Monday, January 16, 2023


 By Catherine Ulrich Brakefield

The Viking name brought fear and foreboding up and down the coastlines of England, France, Germany, Ireland, Italy, and Spain between the 700s and 1100s. The Vikings were bloodthirsty pagans who pilfered, plundered, killed and captured women and children. They killed, stole, and burned anything that crossed their path. Churches throughout Europe had a special prayer vigil concerning the Vikings and would chant, “God, deliver us from the fury of the Norsemen.”*

The world trembled hearing the name Viking! Especially when their dragon-like ships with their mammoth billowing sails pounded the waves, heading toward some distant shoreline—only no one knew where they would land. The Vikings would hide their boats, then pounce on unsuspecting villagers.

The Vikings spoke a German dialect that resembled the language spoken in England today. They were also called Northmen, Norsemen, or Danes. A Nordic people, their ancestors were of the Norwegians, Swedes, and Danes of today. They were skillful and daring seamen and efficient shipbuilders. The ships were propelled with oars and with a single sail to help in maneuvering. They carried small crews of 30 to 40 men. These skillfully made ships allowed the Vikings to go anywhere with them.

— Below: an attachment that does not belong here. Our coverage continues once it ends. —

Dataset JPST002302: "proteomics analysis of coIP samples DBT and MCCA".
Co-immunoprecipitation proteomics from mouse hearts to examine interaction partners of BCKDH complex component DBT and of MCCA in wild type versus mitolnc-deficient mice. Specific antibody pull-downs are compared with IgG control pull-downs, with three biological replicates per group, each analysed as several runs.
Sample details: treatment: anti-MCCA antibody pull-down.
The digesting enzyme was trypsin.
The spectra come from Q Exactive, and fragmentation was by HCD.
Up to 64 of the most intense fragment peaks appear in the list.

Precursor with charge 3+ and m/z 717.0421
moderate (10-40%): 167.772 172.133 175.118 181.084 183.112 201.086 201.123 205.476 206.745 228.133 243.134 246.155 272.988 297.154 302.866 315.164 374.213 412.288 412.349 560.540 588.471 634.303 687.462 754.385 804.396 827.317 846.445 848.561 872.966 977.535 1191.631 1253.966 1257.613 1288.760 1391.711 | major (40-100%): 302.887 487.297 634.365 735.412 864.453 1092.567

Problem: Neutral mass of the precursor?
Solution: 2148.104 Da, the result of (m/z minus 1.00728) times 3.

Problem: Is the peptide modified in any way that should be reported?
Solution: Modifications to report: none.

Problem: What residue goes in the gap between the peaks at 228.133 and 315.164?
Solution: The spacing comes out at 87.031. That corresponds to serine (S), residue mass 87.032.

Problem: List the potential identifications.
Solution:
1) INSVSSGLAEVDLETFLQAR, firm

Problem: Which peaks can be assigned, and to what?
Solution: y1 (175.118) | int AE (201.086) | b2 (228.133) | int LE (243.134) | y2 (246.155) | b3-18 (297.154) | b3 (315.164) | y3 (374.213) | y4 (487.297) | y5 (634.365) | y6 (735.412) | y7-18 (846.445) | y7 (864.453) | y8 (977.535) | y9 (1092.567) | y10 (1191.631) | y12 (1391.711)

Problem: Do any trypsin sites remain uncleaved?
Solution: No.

The Viking raiders struck swiftly and brutally with a zest for fighting and the efficiency of a surprise attack, and before anyone could muster a counterattack, they were gone!

None was more barbaric than the man whose hot-headedness and murderous temper had given him the lofty title of Eric the Red. Because of his fiery temper, red hair and beard, he was thought to have Irish blood coursing through his veins. He’d been first banished from Norway and then Iceland. It seemed that only a continent of his own would give any of his enemies ease. So, Eric the Red discovered and settled on Greenland, becoming the first European settler.